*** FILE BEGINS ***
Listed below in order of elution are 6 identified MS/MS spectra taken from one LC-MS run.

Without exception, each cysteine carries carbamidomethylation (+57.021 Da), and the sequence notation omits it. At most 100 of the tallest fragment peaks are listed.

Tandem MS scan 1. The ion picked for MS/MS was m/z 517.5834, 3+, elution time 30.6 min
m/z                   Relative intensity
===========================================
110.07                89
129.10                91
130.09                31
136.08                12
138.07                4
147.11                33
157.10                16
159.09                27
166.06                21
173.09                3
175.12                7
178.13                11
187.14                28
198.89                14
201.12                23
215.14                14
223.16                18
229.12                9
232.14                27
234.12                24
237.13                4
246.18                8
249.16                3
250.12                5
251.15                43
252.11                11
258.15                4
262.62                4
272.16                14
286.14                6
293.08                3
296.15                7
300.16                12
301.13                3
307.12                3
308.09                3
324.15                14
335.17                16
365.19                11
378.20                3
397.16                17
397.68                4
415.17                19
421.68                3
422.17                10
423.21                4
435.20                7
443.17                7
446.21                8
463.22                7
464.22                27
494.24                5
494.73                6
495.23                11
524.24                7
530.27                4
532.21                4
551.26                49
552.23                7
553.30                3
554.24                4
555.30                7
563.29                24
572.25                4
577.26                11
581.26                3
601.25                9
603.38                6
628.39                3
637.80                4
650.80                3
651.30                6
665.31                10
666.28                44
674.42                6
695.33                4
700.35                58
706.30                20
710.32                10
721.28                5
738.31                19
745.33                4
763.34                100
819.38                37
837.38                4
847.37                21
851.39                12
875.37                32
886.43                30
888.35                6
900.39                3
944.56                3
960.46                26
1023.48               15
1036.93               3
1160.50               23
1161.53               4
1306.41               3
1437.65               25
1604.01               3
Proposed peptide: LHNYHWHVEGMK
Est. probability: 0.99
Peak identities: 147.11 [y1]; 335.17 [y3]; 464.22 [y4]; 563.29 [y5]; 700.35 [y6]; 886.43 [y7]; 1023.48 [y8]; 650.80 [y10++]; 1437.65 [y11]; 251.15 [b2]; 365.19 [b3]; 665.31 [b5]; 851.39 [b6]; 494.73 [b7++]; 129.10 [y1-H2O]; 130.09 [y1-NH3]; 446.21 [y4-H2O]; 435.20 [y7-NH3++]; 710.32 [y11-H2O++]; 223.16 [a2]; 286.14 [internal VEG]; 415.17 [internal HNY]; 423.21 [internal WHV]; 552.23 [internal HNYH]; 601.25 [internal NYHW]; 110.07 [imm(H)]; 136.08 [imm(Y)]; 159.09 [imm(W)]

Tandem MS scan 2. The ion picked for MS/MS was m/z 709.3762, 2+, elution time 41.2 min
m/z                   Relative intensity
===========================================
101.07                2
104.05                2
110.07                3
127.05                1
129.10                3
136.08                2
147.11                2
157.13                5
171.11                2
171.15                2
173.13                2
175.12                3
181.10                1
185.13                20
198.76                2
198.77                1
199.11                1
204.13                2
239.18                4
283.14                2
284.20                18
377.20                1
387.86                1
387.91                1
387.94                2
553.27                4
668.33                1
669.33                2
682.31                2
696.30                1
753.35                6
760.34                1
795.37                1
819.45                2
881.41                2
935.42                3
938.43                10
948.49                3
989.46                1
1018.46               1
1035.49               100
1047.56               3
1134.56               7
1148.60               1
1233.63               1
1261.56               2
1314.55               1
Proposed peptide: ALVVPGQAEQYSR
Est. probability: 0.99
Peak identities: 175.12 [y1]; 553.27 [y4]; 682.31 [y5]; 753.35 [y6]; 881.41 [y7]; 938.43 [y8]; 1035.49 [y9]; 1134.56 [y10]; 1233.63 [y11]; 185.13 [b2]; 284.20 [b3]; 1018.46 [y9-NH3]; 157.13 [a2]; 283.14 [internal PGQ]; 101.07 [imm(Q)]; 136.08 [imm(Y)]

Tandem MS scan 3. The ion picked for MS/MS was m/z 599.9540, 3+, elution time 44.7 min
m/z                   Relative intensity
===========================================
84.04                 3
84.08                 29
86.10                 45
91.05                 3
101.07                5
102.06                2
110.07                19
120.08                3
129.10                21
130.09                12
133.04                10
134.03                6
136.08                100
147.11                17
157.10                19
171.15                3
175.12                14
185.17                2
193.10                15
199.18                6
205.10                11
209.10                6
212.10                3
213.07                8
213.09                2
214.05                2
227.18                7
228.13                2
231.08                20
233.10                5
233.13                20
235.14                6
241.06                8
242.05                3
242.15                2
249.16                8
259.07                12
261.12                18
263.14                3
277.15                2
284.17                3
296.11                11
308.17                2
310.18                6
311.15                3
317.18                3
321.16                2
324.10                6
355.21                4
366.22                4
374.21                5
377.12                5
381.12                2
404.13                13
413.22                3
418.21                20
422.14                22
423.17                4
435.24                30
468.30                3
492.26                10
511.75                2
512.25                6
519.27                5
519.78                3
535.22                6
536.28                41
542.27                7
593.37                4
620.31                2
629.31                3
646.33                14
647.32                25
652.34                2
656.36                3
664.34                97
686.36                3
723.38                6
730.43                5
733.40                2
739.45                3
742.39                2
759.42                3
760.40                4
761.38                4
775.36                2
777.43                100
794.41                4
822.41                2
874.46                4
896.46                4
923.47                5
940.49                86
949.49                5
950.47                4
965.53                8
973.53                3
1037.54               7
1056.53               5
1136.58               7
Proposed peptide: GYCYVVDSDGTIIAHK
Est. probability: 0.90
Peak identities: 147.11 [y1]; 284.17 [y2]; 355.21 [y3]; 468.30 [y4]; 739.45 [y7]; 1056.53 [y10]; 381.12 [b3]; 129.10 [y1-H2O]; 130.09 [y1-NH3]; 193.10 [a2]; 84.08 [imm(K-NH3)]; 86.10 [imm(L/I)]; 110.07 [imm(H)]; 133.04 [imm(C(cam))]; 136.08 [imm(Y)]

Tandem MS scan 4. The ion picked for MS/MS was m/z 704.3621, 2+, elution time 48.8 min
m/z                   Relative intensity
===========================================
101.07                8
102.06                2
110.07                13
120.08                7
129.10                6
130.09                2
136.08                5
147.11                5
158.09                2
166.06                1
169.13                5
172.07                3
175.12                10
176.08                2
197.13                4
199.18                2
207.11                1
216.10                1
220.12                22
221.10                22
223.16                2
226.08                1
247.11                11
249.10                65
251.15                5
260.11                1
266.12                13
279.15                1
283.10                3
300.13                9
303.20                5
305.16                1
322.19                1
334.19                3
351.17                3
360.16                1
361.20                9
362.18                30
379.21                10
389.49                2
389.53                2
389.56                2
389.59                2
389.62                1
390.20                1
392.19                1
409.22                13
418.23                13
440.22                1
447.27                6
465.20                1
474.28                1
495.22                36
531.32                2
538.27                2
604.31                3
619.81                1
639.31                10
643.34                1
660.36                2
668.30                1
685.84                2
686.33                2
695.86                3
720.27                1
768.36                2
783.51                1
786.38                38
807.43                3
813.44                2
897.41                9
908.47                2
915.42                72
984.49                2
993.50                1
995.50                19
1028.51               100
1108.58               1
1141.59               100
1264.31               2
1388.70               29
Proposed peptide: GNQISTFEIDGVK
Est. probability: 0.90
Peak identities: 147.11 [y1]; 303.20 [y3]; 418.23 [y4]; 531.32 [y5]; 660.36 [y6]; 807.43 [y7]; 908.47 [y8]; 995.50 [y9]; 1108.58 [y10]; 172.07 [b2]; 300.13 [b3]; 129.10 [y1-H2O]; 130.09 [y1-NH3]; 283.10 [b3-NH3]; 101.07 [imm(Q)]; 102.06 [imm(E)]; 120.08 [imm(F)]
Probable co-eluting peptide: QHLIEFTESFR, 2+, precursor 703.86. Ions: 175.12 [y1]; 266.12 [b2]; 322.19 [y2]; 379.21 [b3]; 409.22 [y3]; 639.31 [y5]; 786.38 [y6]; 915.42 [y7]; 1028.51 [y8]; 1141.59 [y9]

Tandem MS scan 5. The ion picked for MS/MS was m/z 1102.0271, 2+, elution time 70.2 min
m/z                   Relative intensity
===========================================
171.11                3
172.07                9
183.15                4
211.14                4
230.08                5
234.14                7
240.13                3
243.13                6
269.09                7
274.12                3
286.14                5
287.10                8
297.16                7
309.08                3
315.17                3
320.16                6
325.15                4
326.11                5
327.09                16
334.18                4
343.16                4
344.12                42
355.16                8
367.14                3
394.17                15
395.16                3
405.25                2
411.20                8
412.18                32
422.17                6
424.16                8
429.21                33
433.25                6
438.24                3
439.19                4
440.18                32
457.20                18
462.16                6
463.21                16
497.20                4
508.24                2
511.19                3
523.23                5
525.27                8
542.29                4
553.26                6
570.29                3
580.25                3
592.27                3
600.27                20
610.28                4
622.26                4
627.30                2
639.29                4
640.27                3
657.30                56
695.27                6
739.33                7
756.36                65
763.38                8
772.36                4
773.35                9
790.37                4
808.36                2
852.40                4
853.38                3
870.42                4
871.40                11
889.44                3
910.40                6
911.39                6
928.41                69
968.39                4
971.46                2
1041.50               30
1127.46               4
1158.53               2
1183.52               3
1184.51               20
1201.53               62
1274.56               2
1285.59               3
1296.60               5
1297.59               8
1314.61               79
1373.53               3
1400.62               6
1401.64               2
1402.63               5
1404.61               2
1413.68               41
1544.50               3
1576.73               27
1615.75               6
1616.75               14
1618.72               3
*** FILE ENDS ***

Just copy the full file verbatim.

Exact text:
Listed below in order of elution are 6 identified MS/MS spectra taken from one LC-MS run.

Without exception, each cysteine carries carbamidomethylation (+57.021 Da), and the sequence notation omits it. At most 100 of the tallest fragment peaks are listed.

Tandem MS scan 1. The ion picked for MS/MS was m/z 517.5834, 3+, elution time 30.6 min
m/z                   Relative intensity
===========================================
110.07                89
129.10                91
130.09                31
136.08                12
138.07                4
147.11                33
157.10                16
159.09                27
166.06                21
173.09                3
175.12                7
178.13                11
187.14                28
198.89                14
201.12                23
215.14                14
223.16                18
229.12                9
232.14                27
234.12                24
237.13                4
246.18                8
249.16                3
250.12                5
251.15                43
252.11                11
258.15                4
262.62                4
272.16                14
286.14                6
293.08                3
296.15                7
300.16                12
301.13                3
307.12                3
308.09                3
324.15                14
335.17                16
365.19                11
378.20                3
397.16                17
397.68                4
415.17                19
421.68                3
422.17                10
423.21                4
435.20                7
443.17                7
446.21                8
463.22                7
464.22                27
494.24                5
494.73                6
495.23                11
524.24                7
530.27                4
532.21                4
551.26                49
552.23                7
553.30                3
554.24                4
555.30                7
563.29                24
572.25                4
577.26                11
581.26                3
601.25                9
603.38                6
628.39                3
637.80                4
650.80                3
651.30                6
665.31                10
666.28                44
674.42                6
695.33                4
700.35                58
706.30                20
710.32                10
721.28                5
738.31                19
745.33                4
763.34                100
819.38                37
837.38                4
847.37                21
851.39                12
875.37                32
886.43                30
888.35                6
900.39                3
944.56                3
960.46                26
1023.48               15
1036.93               3
1160.50               23
1161.53               4
1306.41               3
1437.65               25
1604.01               3
Proposed peptide: LHNYHWHVEGMK
Est. probability: 0.99
Peak identities: 147.11 [y1]; 335.17 [y3]; 464.22 [y4]; 563.29 [y5]; 700.35 [y6]; 886.43 [y7]; 1023.48 [y8]; 650.80 [y10++]; 1437.65 [y11]; 251.15 [b2]; 365.19 [b3]; 665.31 [b5]; 851.39 [b6]; 494.73 [b7++]; 129.10 [y1-H2O]; 130.09 [y1-NH3]; 446.21 [y4-H2O]; 435.20 [y7-NH3++]; 710.32 [y11-H2O++]; 223.16 [a2]; 286.14 [internal VEG]; 415.17 [internal HNY]; 423.21 [internal WHV]; 552.23 [internal HNYH]; 601.25 [internal NYHW]; 110.07 [imm(H)]; 136.08 [imm(Y)]; 159.09 [imm(W)]

Tandem MS scan 2. The ion picked for MS/MS was m/z 709.3762, 2+, elution time 41.2 min
m/z                   Relative intensity
===========================================
101.07                2
104.05                2
110.07                3
127.05                1
129.10                3
136.08                2
147.11                2
157.13                5
171.11                2
171.15                2
173.13                2
175.12                3
181.10                1
185.13                20
198.76                2
198.77                1
199.11                1
204.13                2
239.18                4
283.14                2
284.20                18
377.20                1
387.86                1
387.91                1
387.94                2
553.27                4
668.33                1
669.33                2
682.31                2
696.30                1
753.35                6
760.34                1
795.37                1
819.45                2
881.41                2
935.42                3
938.43                10
948.49                3
989.46                1
1018.46               1
1035.49               100
1047.56               3
1134.56               7
1148.60               1
1233.63               1
1261.56               2
1314.55               1
Proposed peptide: ALVVPGQAEQYSR
Est. probability: 0.99
Peak identities: 175.12 [y1]; 553.27 [y4]; 682.31 [y5]; 753.35 [y6]; 881.41 [y7]; 938.43 [y8]; 1035.49 [y9]; 1134.56 [y10]; 1233.63 [y11]; 185.13 [b2]; 284.20 [b3]; 1018.46 [y9-NH3]; 157.13 [a2]; 283.14 [internal PGQ]; 101.07 [imm(Q)]; 136.08 [imm(Y)]

Tandem MS scan 3. The ion picked for MS/MS was m/z 599.9540, 3+, elution time 44.7 min
m/z                   Relative intensity
===========================================
84.04                 3
84.08                 29
86.10                 45
91.05                 3
101.07                5
102.06                2
110.07                19
120.08                3
129.10                21
130.09                12
133.04                10
134.03                6
136.08                100
147.11                17
157.10                19
171.15                3
175.12                14
185.17                2
193.10                15
199.18                6
205.10                11
209.10                6
212.10                3
213.07                8
213.09                2
214.05                2
227.18                7
228.13                2
231.08                20
233.10                5
233.13                20
235.14                6
241.06                8
242.05                3
242.15                2
249.16                8
259.07                12
261.12                18
263.14                3
277.15                2
284.17                3
296.11                11
308.17                2
310.18                6
311.15                3
317.18                3
321.16                2
324.10                6
355.21                4
366.22                4
374.21                5
377.12                5
381.12                2
404.13                13
413.22                3
418.21                20
422.14                22
423.17                4
435.24                30
468.30                3
492.26                10
511.75                2
512.25                6
519.27                5
519.78                3
535.22                6
536.28                41
542.27                7
593.37                4
620.31                2
629.31                3
646.33                14
647.32                25
652.34                2
656.36                3
664.34                97
686.36                3
723.38                6
730.43                5
733.40                2
739.45                3
742.39                2
759.42                3
760.40                4
761.38                4
775.36                2
777.43                100
794.41                4
822.41                2
874.46                4
896.46                4
923.47                5
940.49                86
949.49                5
950.47                4
965.53                8
973.53                3
1037.54               7
1056.53               5
1136.58               7
Proposed peptide: GYCYVVDSDGTIIAHK
Est. probability: 0.90
Peak identities: 147.11 [y1]; 284.17 [y2]; 355.21 [y3]; 468.30 [y4]; 739.45 [y7]; 1056.53 [y10]; 381.12 [b3]; 129.10 [y1-H2O]; 130.09 [y1-NH3]; 193.10 [a2]; 84.08 [imm(K-NH3)]; 86.10 [imm(L/I)]; 110.07 [imm(H)]; 133.04 [imm(C(cam))]; 136.08 [imm(Y)]

Tandem MS scan 4. The ion picked for MS/MS was m/z 704.3621, 2+, elution time 48.8 min
m/z                   Relative intensity
===========================================
101.07                8
102.06                2
110.07                13
120.08                7
129.10                6
130.09                2
136.08                5
147.11                5
158.09                2
166.06                1
169.13                5
172.07                3
175.12                10
176.08                2
197.13                4
199.18                2
207.11                1
216.10                1
220.12                22
221.10                22
223.16                2
226.08                1
247.11                11
249.10                65
251.15                5
260.11                1
266.12                13
279.15                1
283.10                3
300.13                9
303.20                5
305.16                1
322.19                1
334.19                3
351.17                3
360.16                1
361.20                9
362.18                30
379.21                10
389.49                2
389.53                2
389.56                2
389.59                2
389.62                1
390.20                1
392.19                1
409.22                13
418.23                13
440.22                1
447.27                6
465.20                1
474.28                1
495.22                36
531.32                2
538.27                2
604.31                3
619.81                1
639.31                10
643.34                1
660.36                2
668.30                1
685.84                2
686.33                2
695.86                3
720.27                1
768.36                2
783.51                1
786.38                38
807.43                3
813.44                2
897.41                9
908.47                2
915.42                72
984.49                2
993.50                1
995.50                19
1028.51               100
1108.58               1
1141.59               100
1264.31               2
1388.70               29
Proposed peptide: GNQISTFEIDGVK
Est. probability: 0.90
Peak identities: 147.11 [y1]; 303.20 [y3]; 418.23 [y4]; 531.32 [y5]; 660.36 [y6]; 807.43 [y7]; 908.47 [y8]; 995.50 [y9]; 1108.58 [y10]; 172.07 [b2]; 300.13 [b3]; 129.10 [y1-H2O]; 130.09 [y1-NH3]; 283.10 [b3-NH3]; 101.07 [imm(Q)]; 102.06 [imm(E)]; 120.08 [imm(F)]
Probable co-eluting peptide: QHLIEFTESFR, 2+, precursor 703.86. Ions: 175.12 [y1]; 266.12 [b2]; 322.19 [y2]; 379.21 [b3]; 409.22 [y3]; 639.31 [y5]; 786.38 [y6]; 915.42 [y7]; 1028.51 [y8]; 1141.59 [y9]

Tandem MS scan 5. The ion picked for MS/MS was m/z 1102.0271, 2+, elution time 70.2 min
m/z                   Relative intensity
===========================================
171.11                3
172.07                9
183.15                4
211.14                4
230.08                5
234.14                7
240.13                3
243.13                6
269.09                7
274.12                3
286.14                5
287.10                8
297.16                7
309.08                3
315.17                3
320.16                6
325.15                4
326.11                5
327.09                16
334.18                4
343.16                4
344.12                42
355.16                8
367.14                3
394.17                15
395.16                3
405.25                2
411.20                8
412.18                32
422.17                6
424.16                8
429.21                33
433.25                6
438.24                3
439.19                4
440.18                32
457.20                18
462.16                6
463.21                16
497.20                4
508.24                2
511.19                3
523.23                5
525.27                8
542.29                4
553.26                6
570.29                3
580.25                3
592.27                3
600.27                20
610.28                4
622.26                4
627.30                2
639.29                4
640.27                3
657.30                56
695.27                6
739.33                7
756.36                65
763.38                8
772.36                4
773.35                9
790.37                4
808.36                2
852.40                4
853.38                3
870.42                4
871.40                11
889.44                3
910.40                6
911.39                6
928.41                69
968.39                4
971.46                2
1041.50               30
1127.46               4
1158.53               2
1183.52               3
1184.51               20
1201.53               62
1274.56               2
1285.59               3
1296.60               5
1297.59               8
1314.61               79
1373.53               3
1400.62               6
1401.64               2
1402.63               5
1404.61               2
1413.68               41
1544.50               3
1576.73               27
1615.75               6
1616.75               14
1618.72               3